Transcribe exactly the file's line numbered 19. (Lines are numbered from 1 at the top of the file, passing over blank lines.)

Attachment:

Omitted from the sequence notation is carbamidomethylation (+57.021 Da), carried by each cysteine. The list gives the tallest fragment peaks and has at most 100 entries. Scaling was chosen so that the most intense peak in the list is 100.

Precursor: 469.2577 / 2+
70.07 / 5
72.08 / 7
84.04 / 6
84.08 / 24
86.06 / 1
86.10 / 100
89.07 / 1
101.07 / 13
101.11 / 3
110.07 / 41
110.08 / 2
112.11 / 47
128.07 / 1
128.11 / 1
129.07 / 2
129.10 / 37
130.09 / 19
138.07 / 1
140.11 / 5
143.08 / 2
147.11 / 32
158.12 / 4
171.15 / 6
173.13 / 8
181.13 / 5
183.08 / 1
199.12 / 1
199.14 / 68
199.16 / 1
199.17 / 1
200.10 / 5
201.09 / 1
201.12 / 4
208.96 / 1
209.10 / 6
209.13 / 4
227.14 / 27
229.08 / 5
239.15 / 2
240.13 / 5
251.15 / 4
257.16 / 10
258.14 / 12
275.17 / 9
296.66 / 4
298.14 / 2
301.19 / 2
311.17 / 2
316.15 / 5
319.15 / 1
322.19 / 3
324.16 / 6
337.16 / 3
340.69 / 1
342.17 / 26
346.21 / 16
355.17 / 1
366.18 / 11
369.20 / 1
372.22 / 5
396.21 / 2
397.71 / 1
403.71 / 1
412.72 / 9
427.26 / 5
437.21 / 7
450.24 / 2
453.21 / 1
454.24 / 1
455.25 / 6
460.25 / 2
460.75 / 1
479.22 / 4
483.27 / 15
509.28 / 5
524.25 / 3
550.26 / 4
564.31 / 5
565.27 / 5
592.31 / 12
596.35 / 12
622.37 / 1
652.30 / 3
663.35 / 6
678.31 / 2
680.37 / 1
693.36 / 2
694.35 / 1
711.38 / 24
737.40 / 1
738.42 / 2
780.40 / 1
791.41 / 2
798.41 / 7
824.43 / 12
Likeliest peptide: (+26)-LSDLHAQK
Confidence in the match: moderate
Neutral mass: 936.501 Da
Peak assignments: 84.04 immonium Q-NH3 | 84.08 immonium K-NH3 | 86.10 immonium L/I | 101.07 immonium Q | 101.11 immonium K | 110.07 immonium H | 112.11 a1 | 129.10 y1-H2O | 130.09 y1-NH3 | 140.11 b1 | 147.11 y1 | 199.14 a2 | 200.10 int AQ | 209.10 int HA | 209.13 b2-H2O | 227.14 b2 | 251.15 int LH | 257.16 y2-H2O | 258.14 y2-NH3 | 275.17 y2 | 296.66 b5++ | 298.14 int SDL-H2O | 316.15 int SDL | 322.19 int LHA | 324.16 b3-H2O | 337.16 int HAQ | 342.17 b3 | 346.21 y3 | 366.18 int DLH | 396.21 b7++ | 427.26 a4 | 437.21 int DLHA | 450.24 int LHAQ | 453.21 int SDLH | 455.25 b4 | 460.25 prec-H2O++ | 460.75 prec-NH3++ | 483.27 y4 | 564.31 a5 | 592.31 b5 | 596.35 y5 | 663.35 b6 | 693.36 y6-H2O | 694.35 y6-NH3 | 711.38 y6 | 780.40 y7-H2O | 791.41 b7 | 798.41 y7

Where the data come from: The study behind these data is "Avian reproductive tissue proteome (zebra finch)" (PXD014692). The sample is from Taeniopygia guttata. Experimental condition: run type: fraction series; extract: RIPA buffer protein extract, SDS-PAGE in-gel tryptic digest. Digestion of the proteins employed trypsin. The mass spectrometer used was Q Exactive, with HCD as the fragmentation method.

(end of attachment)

130.09 / 19